Featured Research Articles



Why Do Skilled Immigrants Struggle in the Labour Market?

This study was performed to identify possible biases contributing to why many skilled immigrants struggle to find a job commensurate with their skills in Canada. It was found that Canadian-born individuals with English-sounding names are much more likely to receive a callback for a job interview after sending their resumes compared to foreign-born individuals, even among those with foreign degrees from prestigious schools or among those with the same listed job experience but acquired outside of Canada. It was found that many employers discriminate by the name provided on the resume.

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Canada's Future Labour Market: Immigrants to the Rescue?

With the aging of the population, says Glen Hodgson from the Conference Board of Canada, Canada faces a challenging economic future. The recession has provided temporary relief from tight labour market conditions, but he expects that the national unemployment rate will decrease to 6 percent as the economy recovers. Planning is thus needed to deal with the forthcoming deceleration in labour supply growth, and he argues that immigration can provide an important source of labour market supply and dynamism, if done right. 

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Immigrant Earnings Differences Across Admission Categories and Landing Cohorts in Canada

This research article, written by two Queen's University researchers, uses longitudinal data to document the annual earnings outcomes of Canadian immigrants in four major admission categories (skill-assessed independent economic principal applicants, accompanying economic immigrants, family class immigrants, and refugees) and three annual landing cohorts (those for the years 1982, 1988, and 1994) over the first ten years following their landing in Canada. This study shows that economic recessions appear to have had clearly discernible negative effects on immigrants' earning levels and growth rates.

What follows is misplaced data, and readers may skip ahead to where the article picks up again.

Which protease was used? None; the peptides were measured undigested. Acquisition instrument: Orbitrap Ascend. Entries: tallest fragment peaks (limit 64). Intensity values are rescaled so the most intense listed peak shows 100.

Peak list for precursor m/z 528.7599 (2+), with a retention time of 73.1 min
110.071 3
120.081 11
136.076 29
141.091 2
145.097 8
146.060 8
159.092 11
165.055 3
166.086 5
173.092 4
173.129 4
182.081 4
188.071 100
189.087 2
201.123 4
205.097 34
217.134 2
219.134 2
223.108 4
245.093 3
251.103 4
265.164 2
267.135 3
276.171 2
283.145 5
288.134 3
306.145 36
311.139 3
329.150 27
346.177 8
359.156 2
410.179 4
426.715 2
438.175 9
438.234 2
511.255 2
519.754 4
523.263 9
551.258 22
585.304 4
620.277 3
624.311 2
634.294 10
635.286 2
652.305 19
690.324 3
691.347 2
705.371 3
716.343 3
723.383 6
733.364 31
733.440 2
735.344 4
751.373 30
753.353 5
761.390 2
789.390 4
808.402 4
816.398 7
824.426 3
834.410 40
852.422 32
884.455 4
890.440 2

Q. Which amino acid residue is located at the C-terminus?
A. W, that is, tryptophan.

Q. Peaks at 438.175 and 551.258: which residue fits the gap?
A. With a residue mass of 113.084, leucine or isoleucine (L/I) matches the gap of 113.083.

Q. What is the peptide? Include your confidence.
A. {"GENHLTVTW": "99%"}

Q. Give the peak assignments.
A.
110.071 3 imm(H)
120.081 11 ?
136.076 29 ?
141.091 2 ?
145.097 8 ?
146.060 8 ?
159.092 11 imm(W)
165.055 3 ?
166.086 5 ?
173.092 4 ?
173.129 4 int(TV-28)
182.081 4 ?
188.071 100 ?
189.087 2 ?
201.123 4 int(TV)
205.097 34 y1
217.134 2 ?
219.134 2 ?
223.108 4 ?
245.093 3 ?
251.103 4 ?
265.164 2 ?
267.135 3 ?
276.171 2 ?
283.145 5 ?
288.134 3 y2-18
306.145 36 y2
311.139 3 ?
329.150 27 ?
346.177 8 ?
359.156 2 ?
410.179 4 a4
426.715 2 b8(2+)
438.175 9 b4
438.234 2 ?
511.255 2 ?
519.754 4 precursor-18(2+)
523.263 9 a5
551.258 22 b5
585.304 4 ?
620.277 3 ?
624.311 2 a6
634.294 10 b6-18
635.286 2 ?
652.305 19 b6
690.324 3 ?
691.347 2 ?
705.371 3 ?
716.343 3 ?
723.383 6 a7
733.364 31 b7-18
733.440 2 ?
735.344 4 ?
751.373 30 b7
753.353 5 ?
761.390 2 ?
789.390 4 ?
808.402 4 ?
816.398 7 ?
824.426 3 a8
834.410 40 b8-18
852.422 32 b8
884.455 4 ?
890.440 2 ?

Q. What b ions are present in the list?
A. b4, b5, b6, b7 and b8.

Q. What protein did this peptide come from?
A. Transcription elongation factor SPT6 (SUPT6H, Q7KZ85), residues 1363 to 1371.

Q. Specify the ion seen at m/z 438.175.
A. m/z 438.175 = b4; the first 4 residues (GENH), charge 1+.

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Canada’s Demographic Crunch: Can Underrepresented Workers Save Us?

This article, published by the Canadian Chamber of Commerce, outlines major demographic shifts occurring in Canada and the effects of this on the Canadian economy. This discussion paper presents the Canadian Chamber of Commerce’s ideas for addressing the challenge of a demographic crunch head on. According to the President and CEO of the Canadian Chamber of Commerce, Perrin Beatty, the research and discussions with members and thought leaders convincingly point to the urgency of concerted actions by governments, and also by the wider business community and other stakeholders, to ensure that Canada can renew its workforce with able people and boost the efficiency of the work our people and businesses do.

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Immigration and Small Business: Ideas to Better Respond to Canada’s Skills and Labour Shortage

This article, published by the Canadian Federation of Independent Business, discusses the implications of Canada’s immigration policy on small businesses in this country. This report notes that, while it is not the only solution to Canada’s skills and labour shortages, immigration can make a significant contribution to this issue.